In the state of Georgia, like many other states across the country, a criminal record may be erased under specific circumstances. This process is often referred to as restricting, sealing, or expunging a criminal record. Once a criminal record has been restricted in Georgia, it may only be accessed by criminal justice officials for particular reasons including law enforcement, a criminal investigation, or employment purposes. Below are the different scenarios under which a criminal record may be restricted in Georgia.
What is Record Restriction When There Was No Criminal Conviction?
Under Georgia law, criminal cases that are resolved without a conviction are generally eligible for restriction. For example, if you had criminal charges against you but the charges were dropped or dismissed – or you were found not guilty by a jury of your peers at trial – then you may have your criminal record restricted. Of note, you will not be able to restrict your criminal record in Georgia if any of the following applies to you:
- The act that resulted in the arrest was part of a pattern of criminal activity that had been prosecuted in another state or country;
- The case went to trial but you were not acquitted – or found not guilty – of all charges against you;
- You pleaded guilty to another charge in the criminal case; or
- The basis for the criminal charges being dropped or dismissed was due to you entering into a plea agreement.
In addition to the above, there are other exceptions that prohibit someone from having their Georgia criminal record restricted. These may be found in Section 35-3-37 of the Georgia Code.
What is Record Restriction When There Was a Criminal Conviction?
Unlike other states in the nation, there are some criminal convictions in Georgia that may be restricted under the law. These include:
- First-time drug possession offenses: if a person pleaded guilty to, or was convicted of, drug possession in Georgia but has never had a prior conviction for a drug offense and successfully completed all terms of probation, he or she may have a criminal record restricted in Georgia.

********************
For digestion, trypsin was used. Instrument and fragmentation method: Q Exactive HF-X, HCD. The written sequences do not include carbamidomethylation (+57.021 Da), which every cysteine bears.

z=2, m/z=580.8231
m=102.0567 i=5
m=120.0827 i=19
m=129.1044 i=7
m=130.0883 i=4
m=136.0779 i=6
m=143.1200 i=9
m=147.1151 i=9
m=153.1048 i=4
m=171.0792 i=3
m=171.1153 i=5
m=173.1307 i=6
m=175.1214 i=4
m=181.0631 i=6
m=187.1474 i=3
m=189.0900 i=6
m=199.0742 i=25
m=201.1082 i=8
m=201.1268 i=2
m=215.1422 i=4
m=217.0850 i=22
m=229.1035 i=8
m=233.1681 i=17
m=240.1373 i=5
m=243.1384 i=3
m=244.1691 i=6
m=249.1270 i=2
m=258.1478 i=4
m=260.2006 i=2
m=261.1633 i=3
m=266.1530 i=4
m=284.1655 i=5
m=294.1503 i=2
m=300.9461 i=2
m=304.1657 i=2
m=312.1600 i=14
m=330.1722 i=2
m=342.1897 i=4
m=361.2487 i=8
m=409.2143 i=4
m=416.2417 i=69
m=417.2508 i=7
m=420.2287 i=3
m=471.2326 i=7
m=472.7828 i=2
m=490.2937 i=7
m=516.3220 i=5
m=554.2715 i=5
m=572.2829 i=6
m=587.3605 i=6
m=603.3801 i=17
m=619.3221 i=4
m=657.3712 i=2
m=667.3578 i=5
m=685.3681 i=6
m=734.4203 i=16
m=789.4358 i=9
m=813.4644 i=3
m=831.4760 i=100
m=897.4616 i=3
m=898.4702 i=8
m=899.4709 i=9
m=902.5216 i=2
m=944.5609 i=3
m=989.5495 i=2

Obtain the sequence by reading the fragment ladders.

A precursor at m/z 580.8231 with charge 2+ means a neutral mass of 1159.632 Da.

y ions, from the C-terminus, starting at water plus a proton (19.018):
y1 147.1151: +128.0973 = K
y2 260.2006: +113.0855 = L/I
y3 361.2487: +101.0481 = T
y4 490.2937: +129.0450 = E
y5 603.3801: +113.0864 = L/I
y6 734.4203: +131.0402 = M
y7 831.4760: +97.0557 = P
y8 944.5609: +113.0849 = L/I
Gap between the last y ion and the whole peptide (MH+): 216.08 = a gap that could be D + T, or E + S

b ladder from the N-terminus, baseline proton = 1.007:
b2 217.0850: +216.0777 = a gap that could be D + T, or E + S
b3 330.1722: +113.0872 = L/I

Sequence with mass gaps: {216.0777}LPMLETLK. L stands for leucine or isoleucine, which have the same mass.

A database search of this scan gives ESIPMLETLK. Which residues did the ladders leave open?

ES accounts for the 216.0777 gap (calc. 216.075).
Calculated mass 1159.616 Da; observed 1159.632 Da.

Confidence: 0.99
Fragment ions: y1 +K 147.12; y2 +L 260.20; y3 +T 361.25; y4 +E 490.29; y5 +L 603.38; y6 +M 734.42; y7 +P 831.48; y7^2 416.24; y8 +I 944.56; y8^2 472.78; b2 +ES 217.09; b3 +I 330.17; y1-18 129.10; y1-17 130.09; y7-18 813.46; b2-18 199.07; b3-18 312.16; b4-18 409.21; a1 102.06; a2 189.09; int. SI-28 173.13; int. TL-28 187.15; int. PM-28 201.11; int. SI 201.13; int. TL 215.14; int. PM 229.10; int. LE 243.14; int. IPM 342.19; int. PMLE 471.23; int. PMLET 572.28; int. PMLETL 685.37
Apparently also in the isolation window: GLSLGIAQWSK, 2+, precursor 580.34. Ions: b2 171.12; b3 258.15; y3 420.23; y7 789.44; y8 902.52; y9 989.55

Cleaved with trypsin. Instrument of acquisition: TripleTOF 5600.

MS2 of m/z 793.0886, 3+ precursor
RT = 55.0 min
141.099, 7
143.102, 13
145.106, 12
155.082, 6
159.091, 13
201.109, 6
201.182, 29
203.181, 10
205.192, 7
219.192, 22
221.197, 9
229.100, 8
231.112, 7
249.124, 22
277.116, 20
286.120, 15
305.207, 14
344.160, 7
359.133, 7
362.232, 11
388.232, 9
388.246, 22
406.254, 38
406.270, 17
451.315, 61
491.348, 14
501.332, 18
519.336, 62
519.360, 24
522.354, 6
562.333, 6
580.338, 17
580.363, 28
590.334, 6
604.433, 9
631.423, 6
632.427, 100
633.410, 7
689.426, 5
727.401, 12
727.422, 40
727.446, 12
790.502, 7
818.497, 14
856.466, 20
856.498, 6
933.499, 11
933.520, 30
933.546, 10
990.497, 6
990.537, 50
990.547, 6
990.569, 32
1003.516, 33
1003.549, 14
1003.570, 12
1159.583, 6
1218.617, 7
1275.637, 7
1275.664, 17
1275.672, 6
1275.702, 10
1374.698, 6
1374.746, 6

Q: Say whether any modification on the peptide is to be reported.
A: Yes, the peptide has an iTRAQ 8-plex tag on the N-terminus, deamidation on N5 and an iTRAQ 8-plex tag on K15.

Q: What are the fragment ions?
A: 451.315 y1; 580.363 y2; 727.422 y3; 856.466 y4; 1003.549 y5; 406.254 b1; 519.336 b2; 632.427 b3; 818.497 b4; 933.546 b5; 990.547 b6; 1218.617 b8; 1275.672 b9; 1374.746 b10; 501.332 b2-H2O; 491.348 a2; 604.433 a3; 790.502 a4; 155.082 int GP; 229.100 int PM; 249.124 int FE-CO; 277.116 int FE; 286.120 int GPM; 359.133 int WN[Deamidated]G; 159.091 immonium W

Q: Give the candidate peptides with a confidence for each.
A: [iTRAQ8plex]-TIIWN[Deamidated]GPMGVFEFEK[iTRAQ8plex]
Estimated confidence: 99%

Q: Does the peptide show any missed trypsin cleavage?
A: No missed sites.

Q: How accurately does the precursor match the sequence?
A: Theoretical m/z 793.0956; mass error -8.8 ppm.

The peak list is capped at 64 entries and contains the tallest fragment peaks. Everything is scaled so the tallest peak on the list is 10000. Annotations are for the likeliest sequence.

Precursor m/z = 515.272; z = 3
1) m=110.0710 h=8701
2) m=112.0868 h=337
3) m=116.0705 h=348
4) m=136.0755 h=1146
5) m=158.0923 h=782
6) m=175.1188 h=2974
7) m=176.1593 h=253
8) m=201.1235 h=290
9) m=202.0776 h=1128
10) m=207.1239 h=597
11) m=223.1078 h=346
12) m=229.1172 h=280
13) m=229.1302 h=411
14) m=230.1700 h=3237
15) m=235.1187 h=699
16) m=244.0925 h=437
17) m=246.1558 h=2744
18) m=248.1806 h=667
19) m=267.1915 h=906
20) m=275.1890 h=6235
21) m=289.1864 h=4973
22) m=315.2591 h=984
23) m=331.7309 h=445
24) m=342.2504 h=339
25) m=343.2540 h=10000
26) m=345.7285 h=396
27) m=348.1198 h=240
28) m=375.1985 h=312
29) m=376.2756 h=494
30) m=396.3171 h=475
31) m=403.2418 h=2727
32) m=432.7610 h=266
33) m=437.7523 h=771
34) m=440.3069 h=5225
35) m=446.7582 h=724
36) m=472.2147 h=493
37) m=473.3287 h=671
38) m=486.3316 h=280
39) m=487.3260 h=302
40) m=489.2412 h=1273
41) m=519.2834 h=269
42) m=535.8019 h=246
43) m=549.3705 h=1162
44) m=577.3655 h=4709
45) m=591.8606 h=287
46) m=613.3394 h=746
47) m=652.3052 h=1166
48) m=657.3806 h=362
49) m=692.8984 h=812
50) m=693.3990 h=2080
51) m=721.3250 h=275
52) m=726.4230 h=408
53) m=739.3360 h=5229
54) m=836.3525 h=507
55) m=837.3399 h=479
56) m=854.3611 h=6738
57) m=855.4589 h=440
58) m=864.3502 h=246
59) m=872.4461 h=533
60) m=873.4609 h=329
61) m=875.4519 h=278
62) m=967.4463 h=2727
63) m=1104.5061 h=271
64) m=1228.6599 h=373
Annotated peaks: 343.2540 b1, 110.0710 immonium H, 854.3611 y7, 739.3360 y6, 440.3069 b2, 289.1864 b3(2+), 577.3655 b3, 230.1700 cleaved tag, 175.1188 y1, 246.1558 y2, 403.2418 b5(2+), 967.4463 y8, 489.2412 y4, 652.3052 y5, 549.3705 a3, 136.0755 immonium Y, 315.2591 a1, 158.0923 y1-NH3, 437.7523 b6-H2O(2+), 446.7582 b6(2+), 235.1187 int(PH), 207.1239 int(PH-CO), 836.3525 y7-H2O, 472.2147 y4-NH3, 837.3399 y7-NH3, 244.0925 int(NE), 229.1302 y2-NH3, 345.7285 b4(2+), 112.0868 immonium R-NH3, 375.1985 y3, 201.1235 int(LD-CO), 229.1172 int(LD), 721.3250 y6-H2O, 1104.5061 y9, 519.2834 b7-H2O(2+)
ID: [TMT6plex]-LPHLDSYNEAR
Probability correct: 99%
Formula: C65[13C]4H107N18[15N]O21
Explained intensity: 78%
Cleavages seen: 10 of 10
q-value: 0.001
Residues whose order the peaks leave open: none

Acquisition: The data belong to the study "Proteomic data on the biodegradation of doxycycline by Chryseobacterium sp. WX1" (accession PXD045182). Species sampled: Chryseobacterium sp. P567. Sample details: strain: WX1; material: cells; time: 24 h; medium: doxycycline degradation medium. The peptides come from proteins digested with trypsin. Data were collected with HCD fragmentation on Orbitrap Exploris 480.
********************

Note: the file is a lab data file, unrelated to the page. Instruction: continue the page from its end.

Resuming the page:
- Other first-time criminal offenses: under Georgia’s First Offender Act, some criminal defendants are allowed to receive probation instead of being subject to judgment by a criminal court. In such cases, if the defendant successfully completes probation and has not been arrested or conviction of another criminal offense, he or she may have the criminal record restricted in Georgia.
- Other criminal offenses: a criminal defendant does not qualify for expungement, sealing, or restriction of a criminal record for other convictions in the state of Georgia even if he or she received an official pardon for the criminal offense.
If you or someone you know has incorrect or incomplete information in your criminal record, Georgia law allows the individual to petition the state to have the record corrected.
Where to Find Criminal Defense Help in Georgia
While the Georgia Bureau of Investigation website has useful information, including the necessary forms required to file for criminal record restriction in Georgia, the process can be complicated. At Moffitt Law, LLC, our experienced Georgia criminal defense attorneys can guide you every step of the way and make sure your record restriction is done properly. Contact us today for your initial case evaluation to learn whether or not you qualify.